So it is here, the HTTP and HTTPS update, it was announced last year, and now it is here. Yet, the question remains will it impact you?

What is it exactly?

Well, according to Google it is an update that only affects Google Chrome, the browser, and makes the site show users that a page they are visiting is either secure or not. This update actually happened back in January 2017 with the version Chrome 56. Basically, the update that shows the following to visitors to your site.

Login details interface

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As you can see from the images above, the first image shows a basic webpage, that just has content on it. The next image has a login form which when filled out will send information across the web unsecured, which is what Google wants to reduce, hence the update. So what you are looking at in the images are the “i” and the “i  Not Secure” before the ‘’. Most of the people will not see this but as people become more aware of security on the web this will become a factor. The major impacts are any kind of forms and payments. If you have a contact form on your site or a payment page, you will need to look at an SSL certificate. While most financial institutions require some sort of SSL (Secure Socket Layers) Certificate, some do not, and if you are or thinking about it, it is a factor that I would strongly recommend for a number of reasons.

  1. Your customer’s privacy and security – When they enter the payment details they are encrypted (They are basically changed into a code so no one can peak at their numbers) and then sent across the web to another server which can unencrypt the code and then secured on the new server. It is this process that makes it secure. If you do not have an SSL certificate, then the numbers are just sent across and anyone, who intercepts the package, can open it and read the numbers. This also goes for login forms, to access a membership site.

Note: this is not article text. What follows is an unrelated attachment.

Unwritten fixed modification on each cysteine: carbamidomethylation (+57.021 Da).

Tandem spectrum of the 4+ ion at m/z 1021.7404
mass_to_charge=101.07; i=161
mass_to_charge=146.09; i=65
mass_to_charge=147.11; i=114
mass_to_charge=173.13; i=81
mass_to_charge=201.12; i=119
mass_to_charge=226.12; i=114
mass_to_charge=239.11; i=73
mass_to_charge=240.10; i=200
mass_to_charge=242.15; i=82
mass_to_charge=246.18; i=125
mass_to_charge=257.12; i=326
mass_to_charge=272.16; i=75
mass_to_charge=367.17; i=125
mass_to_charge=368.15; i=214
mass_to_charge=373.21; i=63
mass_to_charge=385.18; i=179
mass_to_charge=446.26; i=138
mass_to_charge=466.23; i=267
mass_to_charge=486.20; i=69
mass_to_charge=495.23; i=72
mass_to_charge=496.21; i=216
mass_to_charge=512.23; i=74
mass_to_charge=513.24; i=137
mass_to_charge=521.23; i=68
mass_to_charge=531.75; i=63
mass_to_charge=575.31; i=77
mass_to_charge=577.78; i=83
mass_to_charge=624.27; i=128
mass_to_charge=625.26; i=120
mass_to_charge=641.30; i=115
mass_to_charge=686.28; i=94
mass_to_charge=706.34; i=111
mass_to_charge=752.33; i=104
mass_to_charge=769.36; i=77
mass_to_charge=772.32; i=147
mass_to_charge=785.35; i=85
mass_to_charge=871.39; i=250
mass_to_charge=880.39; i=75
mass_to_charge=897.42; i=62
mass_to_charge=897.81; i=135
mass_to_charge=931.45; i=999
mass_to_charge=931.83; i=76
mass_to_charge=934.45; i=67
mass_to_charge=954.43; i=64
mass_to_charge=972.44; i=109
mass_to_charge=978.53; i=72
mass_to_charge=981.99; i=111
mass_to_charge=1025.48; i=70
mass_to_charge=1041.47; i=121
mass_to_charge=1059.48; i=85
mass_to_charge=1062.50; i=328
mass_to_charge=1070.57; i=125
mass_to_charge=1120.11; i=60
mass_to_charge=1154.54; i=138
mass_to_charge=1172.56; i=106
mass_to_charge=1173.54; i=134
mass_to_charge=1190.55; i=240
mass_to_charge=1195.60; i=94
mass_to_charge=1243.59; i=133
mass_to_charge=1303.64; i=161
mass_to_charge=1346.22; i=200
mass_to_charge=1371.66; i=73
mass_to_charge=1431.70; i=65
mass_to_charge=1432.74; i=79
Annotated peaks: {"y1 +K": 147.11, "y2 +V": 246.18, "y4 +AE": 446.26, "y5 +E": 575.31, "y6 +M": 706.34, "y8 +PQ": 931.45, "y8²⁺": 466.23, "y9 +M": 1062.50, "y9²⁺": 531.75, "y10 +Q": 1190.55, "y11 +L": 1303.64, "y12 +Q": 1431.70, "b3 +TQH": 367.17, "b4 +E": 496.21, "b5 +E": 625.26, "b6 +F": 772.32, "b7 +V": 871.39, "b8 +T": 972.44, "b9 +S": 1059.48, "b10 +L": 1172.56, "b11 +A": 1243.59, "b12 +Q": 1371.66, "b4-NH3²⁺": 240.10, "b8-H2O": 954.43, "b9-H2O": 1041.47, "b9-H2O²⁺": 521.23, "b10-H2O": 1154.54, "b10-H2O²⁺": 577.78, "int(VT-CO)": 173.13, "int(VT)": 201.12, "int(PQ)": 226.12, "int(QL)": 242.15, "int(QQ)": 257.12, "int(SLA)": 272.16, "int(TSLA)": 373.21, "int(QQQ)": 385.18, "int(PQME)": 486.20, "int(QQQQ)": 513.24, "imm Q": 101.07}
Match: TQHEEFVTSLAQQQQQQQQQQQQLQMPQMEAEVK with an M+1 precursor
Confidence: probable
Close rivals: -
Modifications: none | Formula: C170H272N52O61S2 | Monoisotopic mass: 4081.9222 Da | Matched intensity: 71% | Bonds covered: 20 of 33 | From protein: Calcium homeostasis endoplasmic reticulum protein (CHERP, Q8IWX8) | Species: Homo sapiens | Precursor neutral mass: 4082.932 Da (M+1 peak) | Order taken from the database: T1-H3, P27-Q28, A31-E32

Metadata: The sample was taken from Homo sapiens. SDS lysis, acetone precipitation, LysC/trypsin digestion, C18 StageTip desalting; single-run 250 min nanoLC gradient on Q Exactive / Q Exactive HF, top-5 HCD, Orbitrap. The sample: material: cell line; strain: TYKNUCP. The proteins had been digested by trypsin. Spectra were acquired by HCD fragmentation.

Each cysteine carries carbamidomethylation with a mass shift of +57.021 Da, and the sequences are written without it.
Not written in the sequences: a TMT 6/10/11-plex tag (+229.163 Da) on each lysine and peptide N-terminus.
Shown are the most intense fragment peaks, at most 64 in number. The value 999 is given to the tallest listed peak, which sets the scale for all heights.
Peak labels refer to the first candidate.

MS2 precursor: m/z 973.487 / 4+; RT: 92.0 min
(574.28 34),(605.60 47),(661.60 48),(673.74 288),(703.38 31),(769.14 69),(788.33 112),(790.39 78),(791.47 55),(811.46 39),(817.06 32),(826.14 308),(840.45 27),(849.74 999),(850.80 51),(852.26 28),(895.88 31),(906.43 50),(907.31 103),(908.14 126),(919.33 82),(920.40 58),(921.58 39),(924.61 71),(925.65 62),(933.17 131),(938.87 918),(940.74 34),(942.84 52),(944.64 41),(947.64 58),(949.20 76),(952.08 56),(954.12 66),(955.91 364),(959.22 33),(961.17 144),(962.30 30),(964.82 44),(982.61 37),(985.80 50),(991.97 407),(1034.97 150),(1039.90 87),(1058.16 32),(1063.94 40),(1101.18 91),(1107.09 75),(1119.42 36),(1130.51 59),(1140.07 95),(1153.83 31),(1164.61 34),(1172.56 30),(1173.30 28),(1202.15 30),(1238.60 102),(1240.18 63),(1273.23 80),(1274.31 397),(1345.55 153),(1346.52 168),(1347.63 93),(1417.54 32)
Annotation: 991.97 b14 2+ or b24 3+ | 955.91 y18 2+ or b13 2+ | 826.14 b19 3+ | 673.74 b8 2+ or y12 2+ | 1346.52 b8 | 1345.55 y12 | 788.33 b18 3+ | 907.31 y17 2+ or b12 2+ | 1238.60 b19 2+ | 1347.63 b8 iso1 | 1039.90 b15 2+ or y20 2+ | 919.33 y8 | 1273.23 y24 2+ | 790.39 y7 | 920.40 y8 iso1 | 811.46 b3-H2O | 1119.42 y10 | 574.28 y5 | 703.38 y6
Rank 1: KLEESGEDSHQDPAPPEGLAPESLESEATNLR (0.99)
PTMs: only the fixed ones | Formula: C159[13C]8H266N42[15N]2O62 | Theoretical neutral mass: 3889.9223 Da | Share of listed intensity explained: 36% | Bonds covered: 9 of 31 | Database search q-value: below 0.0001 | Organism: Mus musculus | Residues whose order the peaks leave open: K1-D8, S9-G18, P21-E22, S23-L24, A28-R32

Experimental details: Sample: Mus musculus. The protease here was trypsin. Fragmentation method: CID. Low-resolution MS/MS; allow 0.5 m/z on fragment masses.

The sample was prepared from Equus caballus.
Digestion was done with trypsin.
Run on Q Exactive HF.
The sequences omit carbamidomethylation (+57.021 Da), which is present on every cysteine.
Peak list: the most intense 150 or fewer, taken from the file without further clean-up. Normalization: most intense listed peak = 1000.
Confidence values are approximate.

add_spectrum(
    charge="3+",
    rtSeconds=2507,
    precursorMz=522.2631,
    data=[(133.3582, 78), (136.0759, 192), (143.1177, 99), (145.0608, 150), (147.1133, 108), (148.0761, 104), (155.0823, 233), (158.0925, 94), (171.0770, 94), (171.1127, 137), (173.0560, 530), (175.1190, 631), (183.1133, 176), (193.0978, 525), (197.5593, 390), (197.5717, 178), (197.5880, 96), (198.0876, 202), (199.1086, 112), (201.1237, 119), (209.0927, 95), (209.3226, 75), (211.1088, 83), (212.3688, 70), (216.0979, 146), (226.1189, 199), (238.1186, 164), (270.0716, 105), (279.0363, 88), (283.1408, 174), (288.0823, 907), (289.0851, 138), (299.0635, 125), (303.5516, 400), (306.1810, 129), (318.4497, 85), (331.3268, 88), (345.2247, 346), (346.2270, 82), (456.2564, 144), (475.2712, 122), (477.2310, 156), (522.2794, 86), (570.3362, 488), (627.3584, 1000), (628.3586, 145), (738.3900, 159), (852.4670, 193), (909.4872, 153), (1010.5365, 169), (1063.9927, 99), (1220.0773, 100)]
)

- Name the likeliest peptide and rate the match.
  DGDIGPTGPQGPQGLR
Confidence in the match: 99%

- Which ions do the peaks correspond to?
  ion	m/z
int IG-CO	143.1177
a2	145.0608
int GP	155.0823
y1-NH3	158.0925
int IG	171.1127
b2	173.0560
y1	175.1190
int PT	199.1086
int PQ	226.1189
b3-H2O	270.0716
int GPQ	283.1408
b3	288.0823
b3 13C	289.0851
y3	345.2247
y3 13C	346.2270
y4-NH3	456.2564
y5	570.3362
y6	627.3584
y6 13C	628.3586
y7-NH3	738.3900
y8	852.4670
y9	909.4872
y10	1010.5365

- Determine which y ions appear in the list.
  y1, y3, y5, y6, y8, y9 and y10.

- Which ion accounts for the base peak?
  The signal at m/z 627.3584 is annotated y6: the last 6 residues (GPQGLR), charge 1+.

2. Your Search Engine Optimization (SEO) – while this is not officially announced it is a growing acceptance that SSL certificates help your ranking. Most sites that are on the first page of Google have “https” on them.
  3. Stop your site from being hacked – while this is not a huge impact on you now, but if someone sees your site as a potential target, it is easier to hack if you do not have an SSL certificate.

So, in short, I would strongly recommend you think about an SSL. Right now you can get an SSL for $99 which is fully installed and valid for one year. It also comes with full support. Contact us now.